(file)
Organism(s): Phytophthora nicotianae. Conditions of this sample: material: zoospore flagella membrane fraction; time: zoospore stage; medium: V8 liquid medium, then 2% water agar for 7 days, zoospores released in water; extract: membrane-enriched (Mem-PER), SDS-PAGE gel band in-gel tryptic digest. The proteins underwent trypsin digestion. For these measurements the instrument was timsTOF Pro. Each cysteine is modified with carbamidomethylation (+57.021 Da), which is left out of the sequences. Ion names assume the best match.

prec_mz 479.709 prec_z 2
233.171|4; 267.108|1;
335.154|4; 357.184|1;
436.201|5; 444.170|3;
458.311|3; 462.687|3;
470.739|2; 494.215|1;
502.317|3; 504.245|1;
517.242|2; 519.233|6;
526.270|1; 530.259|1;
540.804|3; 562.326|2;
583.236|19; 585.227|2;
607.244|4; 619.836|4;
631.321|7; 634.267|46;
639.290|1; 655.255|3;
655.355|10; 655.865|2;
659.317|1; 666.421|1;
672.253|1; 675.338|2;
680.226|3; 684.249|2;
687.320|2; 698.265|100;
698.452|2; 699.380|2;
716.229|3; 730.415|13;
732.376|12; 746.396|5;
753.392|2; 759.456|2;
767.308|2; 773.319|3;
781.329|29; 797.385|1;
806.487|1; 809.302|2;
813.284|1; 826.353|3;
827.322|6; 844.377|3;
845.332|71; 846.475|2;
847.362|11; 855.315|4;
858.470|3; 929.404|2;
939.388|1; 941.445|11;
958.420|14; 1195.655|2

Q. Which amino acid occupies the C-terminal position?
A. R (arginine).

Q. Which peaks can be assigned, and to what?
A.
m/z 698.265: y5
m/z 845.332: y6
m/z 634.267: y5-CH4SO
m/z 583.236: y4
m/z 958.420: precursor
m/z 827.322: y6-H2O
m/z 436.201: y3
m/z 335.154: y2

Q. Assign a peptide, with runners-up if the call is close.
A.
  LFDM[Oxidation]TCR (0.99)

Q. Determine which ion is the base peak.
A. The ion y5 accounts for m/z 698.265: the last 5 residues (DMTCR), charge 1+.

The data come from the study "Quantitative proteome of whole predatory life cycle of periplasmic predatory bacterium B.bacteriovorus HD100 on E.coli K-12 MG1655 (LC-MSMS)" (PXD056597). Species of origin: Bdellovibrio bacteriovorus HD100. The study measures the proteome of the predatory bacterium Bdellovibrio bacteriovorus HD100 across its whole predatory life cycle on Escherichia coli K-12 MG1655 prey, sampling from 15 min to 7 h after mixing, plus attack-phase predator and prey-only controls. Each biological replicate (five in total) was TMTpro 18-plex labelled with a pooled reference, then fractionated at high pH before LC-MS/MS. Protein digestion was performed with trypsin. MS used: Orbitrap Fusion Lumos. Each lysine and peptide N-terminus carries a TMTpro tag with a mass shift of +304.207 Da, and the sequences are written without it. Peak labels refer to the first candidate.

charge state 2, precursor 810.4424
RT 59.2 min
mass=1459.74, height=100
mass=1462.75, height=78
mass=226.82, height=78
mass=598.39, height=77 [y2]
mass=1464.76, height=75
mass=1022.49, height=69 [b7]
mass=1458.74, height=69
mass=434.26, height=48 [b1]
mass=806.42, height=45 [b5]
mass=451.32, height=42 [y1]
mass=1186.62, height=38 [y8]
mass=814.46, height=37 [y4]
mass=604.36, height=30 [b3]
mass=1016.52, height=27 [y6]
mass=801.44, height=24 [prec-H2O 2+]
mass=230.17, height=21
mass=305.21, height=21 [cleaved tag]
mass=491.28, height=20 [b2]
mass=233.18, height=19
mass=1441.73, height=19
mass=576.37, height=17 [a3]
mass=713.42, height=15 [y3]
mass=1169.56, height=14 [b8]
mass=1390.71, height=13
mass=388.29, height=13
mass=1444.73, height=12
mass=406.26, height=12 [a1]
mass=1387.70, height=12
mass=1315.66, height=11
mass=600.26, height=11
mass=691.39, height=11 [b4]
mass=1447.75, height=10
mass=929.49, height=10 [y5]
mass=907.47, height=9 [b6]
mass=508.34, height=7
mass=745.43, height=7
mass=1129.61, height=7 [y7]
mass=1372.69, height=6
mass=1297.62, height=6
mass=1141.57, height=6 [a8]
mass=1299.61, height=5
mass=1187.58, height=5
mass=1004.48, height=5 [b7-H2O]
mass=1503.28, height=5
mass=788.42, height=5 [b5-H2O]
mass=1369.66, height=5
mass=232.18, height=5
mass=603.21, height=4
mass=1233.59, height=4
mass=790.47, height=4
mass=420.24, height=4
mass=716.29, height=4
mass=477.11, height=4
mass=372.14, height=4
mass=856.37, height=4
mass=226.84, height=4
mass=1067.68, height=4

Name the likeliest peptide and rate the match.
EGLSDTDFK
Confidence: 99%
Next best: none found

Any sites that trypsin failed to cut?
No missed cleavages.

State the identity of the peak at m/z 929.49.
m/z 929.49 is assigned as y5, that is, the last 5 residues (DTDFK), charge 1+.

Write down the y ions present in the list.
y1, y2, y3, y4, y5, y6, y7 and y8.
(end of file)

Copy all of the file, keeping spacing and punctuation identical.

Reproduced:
Organism(s): Phytophthora nicotianae. Conditions of this sample: material: zoospore flagella membrane fraction; time: zoospore stage; medium: V8 liquid medium, then 2% water agar for 7 days, zoospores released in water; extract: membrane-enriched (Mem-PER), SDS-PAGE gel band in-gel tryptic digest. The proteins underwent trypsin digestion. For these measurements the instrument was timsTOF Pro. Each cysteine is modified with carbamidomethylation (+57.021 Da), which is left out of the sequences. Ion names assume the best match.

prec_mz 479.709 prec_z 2
233.171|4; 267.108|1;
335.154|4; 357.184|1;
436.201|5; 444.170|3;
458.311|3; 462.687|3;
470.739|2; 494.215|1;
502.317|3; 504.245|1;
517.242|2; 519.233|6;
526.270|1; 530.259|1;
540.804|3; 562.326|2;
583.236|19; 585.227|2;
607.244|4; 619.836|4;
631.321|7; 634.267|46;
639.290|1; 655.255|3;
655.355|10; 655.865|2;
659.317|1; 666.421|1;
672.253|1; 675.338|2;
680.226|3; 684.249|2;
687.320|2; 698.265|100;
698.452|2; 699.380|2;
716.229|3; 730.415|13;
732.376|12; 746.396|5;
753.392|2; 759.456|2;
767.308|2; 773.319|3;
781.329|29; 797.385|1;
806.487|1; 809.302|2;
813.284|1; 826.353|3;
827.322|6; 844.377|3;
845.332|71; 846.475|2;
847.362|11; 855.315|4;
858.470|3; 929.404|2;
939.388|1; 941.445|11;
958.420|14; 1195.655|2

Q. Which amino acid occupies the C-terminal position?
A. R (arginine).

Q. Which peaks can be assigned, and to what?
A.
m/z 698.265: y5
m/z 845.332: y6
m/z 634.267: y5-CH4SO
m/z 583.236: y4
m/z 958.420: precursor
m/z 827.322: y6-H2O
m/z 436.201: y3
m/z 335.154: y2

Q. Assign a peptide, with runners-up if the call is close.
A.
  LFDM[Oxidation]TCR (0.99)

Q. Determine which ion is the base peak.
A. The ion y5 accounts for m/z 698.265: the last 5 residues (DMTCR), charge 1+.

The data come from the study "Quantitative proteome of whole predatory life cycle of periplasmic predatory bacterium B.bacteriovorus HD100 on E.coli K-12 MG1655 (LC-MSMS)" (PXD056597). Species of origin: Bdellovibrio bacteriovorus HD100. The study measures the proteome of the predatory bacterium Bdellovibrio bacteriovorus HD100 across its whole predatory life cycle on Escherichia coli K-12 MG1655 prey, sampling from 15 min to 7 h after mixing, plus attack-phase predator and prey-only controls. Each biological replicate (five in total) was TMTpro 18-plex labelled with a pooled reference, then fractionated at high pH before LC-MS/MS. Protein digestion was performed with trypsin. MS used: Orbitrap Fusion Lumos. Each lysine and peptide N-terminus carries a TMTpro tag with a mass shift of +304.207 Da, and the sequences are written without it. Peak labels refer to the first candidate.

charge state 2, precursor 810.4424
RT 59.2 min
mass=1459.74, height=100
mass=1462.75, height=78
mass=226.82, height=78
mass=598.39, height=77 [y2]
mass=1464.76, height=75
mass=1022.49, height=69 [b7]
mass=1458.74, height=69
mass=434.26, height=48 [b1]
mass=806.42, height=45 [b5]
mass=451.32, height=42 [y1]
mass=1186.62, height=38 [y8]
mass=814.46, height=37 [y4]
mass=604.36, height=30 [b3]
mass=1016.52, height=27 [y6]
mass=801.44, height=24 [prec-H2O 2+]
mass=230.17, height=21
mass=305.21, height=21 [cleaved tag]
mass=491.28, height=20 [b2]
mass=233.18, height=19
mass=1441.73, height=19
mass=576.37, height=17 [a3]
mass=713.42, height=15 [y3]
mass=1169.56, height=14 [b8]
mass=1390.71, height=13
mass=388.29, height=13
mass=1444.73, height=12
mass=406.26, height=12 [a1]
mass=1387.70, height=12
mass=1315.66, height=11
mass=600.26, height=11
mass=691.39, height=11 [b4]
mass=1447.75, height=10
mass=929.49, height=10 [y5]
mass=907.47, height=9 [b6]
mass=508.34, height=7
mass=745.43, height=7
mass=1129.61, height=7 [y7]
mass=1372.69, height=6
mass=1297.62, height=6
mass=1141.57, height=6 [a8]
mass=1299.61, height=5
mass=1187.58, height=5
mass=1004.48, height=5 [b7-H2O]
mass=1503.28, height=5
mass=788.42, height=5 [b5-H2O]
mass=1369.66, height=5
mass=232.18, height=5
mass=603.21, height=4
mass=1233.59, height=4
mass=790.47, height=4
mass=420.24, height=4
mass=716.29, height=4
mass=477.11, height=4
mass=372.14, height=4
mass=856.37, height=4
mass=226.84, height=4
mass=1067.68, height=4

Name the likeliest peptide and rate the match.
EGLSDTDFK
Confidence: 99%
Next best: none found

Any sites that trypsin failed to cut?
No missed cleavages.

State the identity of the peak at m/z 929.49.
m/z 929.49 is assigned as y5, that is, the last 5 residues (DTDFK), charge 1+.

Write down the y ions present in the list.
y1, y2, y3, y4, y5, y6, y7 and y8.